Isn’t there an old saying about how it’s seldom the crime but “always the coverup” that lands politicians in the hottest of water?
Well, Assembly Speaker Sheldon Silver may want to revisit that adage, because it’s his “coverup” of sexual harassment allegations against his old pal/current Assemblyman Vito Lopez that has women’s groups even more livid than they are about Lopez repeatedly perving out on young, female staffers.
What makes it infinitely worse for the speaker is that the ladies have brought in the big guns and enlisted the help of Los Angeles loudmouth Gloria Allred, who is representing two of the alleged victims.
The problem for Silver is this: a while back, Lopez was accused of sexually harassing two women. Rather than referring the case to the Assembly Ethics Committee (or police), Silver authorized a settlement that included $130,000 in taxpayer money to essentially sweep the allegations under the rug.
The story probably would have remained under the rug if Lopez wasn’t a dirty old man. But he is — just months after costing taxpayer more than $100,000, he was accused of sexually harassing two more women.
Adding to Silver’s dilemma is his handling of past allegations of sexual misconduct, including those against his former chief counsel J. Michael Boxley.
In 2001, a young female staffer accused Boxley of sexually assaulting her in his apartment. Rather than go to police, she opted to pursue the matter through the Assembly, which turned out to be a mistake.
The investigation into Boxley was soon closed, and he remained on Silver’s staff as if nothing ever happened.
Two years later, Boxley pleaded guilty to sexual misconduct — in a sweetheart deal that kept him out of jail — for an attack on a different woman. Then, in 2006, Silver and the Assembly agreed to pay $500,000 to a Jane Doe because the speaker failed to properly investigate the initial accusations and for “tolerating a culture of sexual harassment in the Assembly.”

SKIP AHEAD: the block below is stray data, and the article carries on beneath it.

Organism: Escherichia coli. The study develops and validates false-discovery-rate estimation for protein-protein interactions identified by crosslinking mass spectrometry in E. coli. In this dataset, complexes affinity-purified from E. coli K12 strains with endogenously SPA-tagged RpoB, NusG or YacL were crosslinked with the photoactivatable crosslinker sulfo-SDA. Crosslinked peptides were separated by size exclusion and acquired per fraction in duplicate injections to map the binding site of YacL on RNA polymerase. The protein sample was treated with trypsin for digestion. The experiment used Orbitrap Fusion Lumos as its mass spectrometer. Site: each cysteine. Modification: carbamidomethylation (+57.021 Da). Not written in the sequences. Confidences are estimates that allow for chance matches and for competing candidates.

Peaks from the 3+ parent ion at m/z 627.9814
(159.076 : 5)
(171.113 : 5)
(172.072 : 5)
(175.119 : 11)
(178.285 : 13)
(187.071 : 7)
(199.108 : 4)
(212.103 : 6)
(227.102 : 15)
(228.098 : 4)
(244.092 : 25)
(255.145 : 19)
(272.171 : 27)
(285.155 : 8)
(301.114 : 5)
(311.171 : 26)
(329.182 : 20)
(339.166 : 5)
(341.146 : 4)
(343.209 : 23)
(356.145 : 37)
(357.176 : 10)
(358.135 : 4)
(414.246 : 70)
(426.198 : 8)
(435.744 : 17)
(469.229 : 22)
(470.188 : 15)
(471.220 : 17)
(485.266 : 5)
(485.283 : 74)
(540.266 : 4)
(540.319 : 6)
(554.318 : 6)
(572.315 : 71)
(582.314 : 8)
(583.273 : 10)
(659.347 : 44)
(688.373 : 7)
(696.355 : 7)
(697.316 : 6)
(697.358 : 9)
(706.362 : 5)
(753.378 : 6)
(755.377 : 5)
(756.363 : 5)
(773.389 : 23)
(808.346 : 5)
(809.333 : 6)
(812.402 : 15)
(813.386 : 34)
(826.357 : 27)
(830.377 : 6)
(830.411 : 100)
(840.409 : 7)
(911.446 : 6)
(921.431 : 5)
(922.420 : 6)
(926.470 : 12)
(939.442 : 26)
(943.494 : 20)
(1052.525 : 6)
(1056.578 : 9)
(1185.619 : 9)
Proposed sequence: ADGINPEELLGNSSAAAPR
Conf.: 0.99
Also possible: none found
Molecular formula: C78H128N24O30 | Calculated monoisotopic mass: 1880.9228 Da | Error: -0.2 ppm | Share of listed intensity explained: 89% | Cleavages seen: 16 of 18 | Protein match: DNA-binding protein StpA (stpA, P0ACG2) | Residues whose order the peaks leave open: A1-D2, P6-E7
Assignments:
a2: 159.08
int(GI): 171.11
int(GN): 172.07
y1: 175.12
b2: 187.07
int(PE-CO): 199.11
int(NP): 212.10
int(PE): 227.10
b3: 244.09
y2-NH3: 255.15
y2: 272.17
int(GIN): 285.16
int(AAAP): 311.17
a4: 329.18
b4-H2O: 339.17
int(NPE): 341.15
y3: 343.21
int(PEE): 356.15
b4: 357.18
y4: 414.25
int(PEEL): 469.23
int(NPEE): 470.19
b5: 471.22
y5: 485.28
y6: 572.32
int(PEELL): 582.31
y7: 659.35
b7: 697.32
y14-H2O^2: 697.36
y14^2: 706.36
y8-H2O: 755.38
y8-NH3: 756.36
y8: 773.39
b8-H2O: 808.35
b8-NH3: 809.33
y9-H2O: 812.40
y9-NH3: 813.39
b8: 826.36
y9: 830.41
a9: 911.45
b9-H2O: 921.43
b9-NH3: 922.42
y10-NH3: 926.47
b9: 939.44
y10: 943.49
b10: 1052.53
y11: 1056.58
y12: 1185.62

In both Lopez’s and Boxley’s cases, it seems the second wave of attacks could have potentially been avoided if the two men didn’t think they had Silver in their pockets to sweep the matters under the rug.
Silver — while claiming the Assembly’s current system for reporting sexual harassment cases is flawed — said yesterday that he was “precluded” from reporting the initial claims against Lopez to the Ethics Committee because of a confidentiality agreement in the settlement.
Allred disagrees, and has issued the following statement:
We disagree with Speaker Silver’s statement that the Legislature is
“precluded” from referring complaints to the Assembly’s Ethics committee
whenever an employee also seeks some form of a private resolution of
claims against an alleged harasser. Neither the law nor ethical
requirements preclude such a referral.
The state legislature is not above the law which requires that
all complaints of sexual harassment and sex discrimination be fully and
promptly investigated and that appropriate remedial action be taken if
sexual harassment or discrimination has occurred.
The state legislature, and all other employers, have a duty not
only to protect past victims of sexual harassment, but also to ensure